If the police or the victim apply for a Family Violence Intervention Order, the respondent will have the opportunity to respond during a hearing at the Magistrates’ Court.
During the hearing, the applicant will have to prove that an Intervention Order is justified in the circumstances. The respondent can either consent to or argue against the Family Violence Intervention Order being made against them.
To successfully defend against a Family Violence Intervention Order, the respondent must prove to the Magistrate that:
- They have not committed family or domestic violence; or
- They are not likely to commit family or domestic violence again.
It is an offence for the applicant to knowingly make a false statement when applying for a Family Violence Intervention Order (s 43 FVPA). The maximum penalty for doing so is a fine of 600 penalty units or 5 years’ imprisonment or both (s 153(2) FVPA).
For further details, please see How to Prepare for an Intervention Order Hearing.
How Can I Remove or Change a Family Violence Intervention Order?
The applicant or the respondent can apply to the Magistrates’ Court for leave to vary, extend or revoke a Family Violence Intervention Order.
If the respondent wants to do so, they must first fill in the application form to extend, vary or revoke a Family Violence Intervention Order. That form must be presented to the same Court where the Intervention Order was originally made.
A date will be set for a court hearing, during which the magistrate will decide whether the respondent is allowed to apply for permission to change the Order. The respondent must prove to the magistrate that new facts or circumstances have arisen since the Order was made.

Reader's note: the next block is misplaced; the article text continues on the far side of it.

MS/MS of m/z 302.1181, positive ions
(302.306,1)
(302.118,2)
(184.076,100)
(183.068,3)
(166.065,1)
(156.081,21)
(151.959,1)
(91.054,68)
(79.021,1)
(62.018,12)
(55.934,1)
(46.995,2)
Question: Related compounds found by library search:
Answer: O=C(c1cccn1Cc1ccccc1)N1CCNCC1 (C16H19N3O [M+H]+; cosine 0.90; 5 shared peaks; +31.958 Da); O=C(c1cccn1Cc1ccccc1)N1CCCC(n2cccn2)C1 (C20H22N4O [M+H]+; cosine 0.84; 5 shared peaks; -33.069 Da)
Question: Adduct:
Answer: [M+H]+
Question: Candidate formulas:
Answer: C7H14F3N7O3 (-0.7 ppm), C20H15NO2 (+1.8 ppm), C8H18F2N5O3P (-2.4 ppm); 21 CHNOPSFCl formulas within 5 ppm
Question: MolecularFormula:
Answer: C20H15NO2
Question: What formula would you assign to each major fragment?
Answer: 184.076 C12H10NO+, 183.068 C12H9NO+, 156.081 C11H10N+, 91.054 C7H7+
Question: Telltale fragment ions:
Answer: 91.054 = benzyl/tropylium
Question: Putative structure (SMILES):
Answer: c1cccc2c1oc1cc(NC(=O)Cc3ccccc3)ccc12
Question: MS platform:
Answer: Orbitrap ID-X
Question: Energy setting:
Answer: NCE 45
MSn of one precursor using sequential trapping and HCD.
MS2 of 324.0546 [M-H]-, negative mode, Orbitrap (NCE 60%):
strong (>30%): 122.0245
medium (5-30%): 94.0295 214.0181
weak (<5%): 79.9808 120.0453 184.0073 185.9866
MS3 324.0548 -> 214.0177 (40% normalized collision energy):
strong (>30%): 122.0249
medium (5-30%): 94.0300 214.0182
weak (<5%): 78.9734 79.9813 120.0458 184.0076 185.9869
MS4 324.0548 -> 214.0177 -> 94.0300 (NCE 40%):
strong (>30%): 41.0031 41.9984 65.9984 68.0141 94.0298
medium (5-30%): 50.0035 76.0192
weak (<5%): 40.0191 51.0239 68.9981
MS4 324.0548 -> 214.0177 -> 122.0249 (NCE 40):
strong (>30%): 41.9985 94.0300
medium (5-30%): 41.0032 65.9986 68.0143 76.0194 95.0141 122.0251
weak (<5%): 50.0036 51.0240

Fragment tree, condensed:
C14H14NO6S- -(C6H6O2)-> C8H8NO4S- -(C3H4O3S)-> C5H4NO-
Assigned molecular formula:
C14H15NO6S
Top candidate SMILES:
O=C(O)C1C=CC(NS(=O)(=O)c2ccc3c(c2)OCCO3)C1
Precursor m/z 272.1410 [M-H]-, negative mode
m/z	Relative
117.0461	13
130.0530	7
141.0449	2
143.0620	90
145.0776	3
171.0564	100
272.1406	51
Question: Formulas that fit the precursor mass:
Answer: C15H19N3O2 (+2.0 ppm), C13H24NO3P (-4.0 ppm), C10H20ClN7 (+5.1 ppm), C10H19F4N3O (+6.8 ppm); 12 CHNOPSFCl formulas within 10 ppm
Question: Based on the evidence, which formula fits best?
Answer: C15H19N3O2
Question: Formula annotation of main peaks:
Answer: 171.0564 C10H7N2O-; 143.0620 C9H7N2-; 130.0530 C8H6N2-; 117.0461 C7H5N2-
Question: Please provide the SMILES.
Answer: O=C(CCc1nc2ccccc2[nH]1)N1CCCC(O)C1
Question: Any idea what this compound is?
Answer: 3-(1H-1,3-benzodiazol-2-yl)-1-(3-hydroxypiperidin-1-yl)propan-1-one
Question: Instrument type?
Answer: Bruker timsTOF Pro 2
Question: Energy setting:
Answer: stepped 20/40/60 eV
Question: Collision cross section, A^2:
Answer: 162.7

If the magistrate finds that the new facts or circumstances may justify changing or revoking the Intervention Order, the respondent’s application will be served on the applicant. Another court date will then be set, during which the magistrate will finally decide whether the Order should be changed or revoked after hearing from both parties.
Our family violence experts at Sher Criminal Lawyers can help you apply to change or revoke a Family Violence Intervention Order.
What Happens If I Contravene a Family Violence Intervention Order?
Under the Family Violence Protection Act 2008 (Vic), it is a criminal offence to breach the terms and conditions of a Family Violence Intervention Order or Safety Notice.
The three main offences related to contravening a Family Violence Intervention Order are:
- Contravening a Family Violence Intervention Order (s123) – maximum penalty of 2 years imprisonment or a fine of 240 penalty units or both.
- Contravening a Family Violence Intervention Order intending to cause harm or fear for safety (s123A) – maximum penalty of 5 years imprisonment or a fine of 600 penalty units or both.
- Persistent contravention of a Family Violence Intervention Orders (s125A) – maximum penalty of 5 years imprisonment or a fine of 600 penalty units or both.
If you have been charged with contravening a family violence intervention order, your matter will be heard in either the Magistrates’ or County Court depending on the seriousness of the offence. It is crucial that defendants obtain advice from a family violence lawyer as early as possible.
What Should I Do If I’m Accused of Family Violence?
If you are the respondent in a Family Violence Intervention Order matter, please contact Sher Criminal Lawyers immediately.
Our team of specialist family violence lawyers is highly experienced in Intervention Order matters and prides itself on outstanding results. We expertly analyse each case on its own merits and assess which legal options will result in the best possible outcome for you and your family.
Our defence experts frequently appear before Magistrates Courts all around Melbourne and wider Victoria, assisting clients to apply, respond and defend charges in relation to Family Violence Intervention Orders. We can also help you defend criminal charges related to assault or contravening an Intervention Order.
Please get in touch and ask for a free consultation by way of Zoom, Facetime or in person at our Melbourne or Moorabbin offices. Our specialist family violence lawyers are available 24/7 and here to help in your time of need.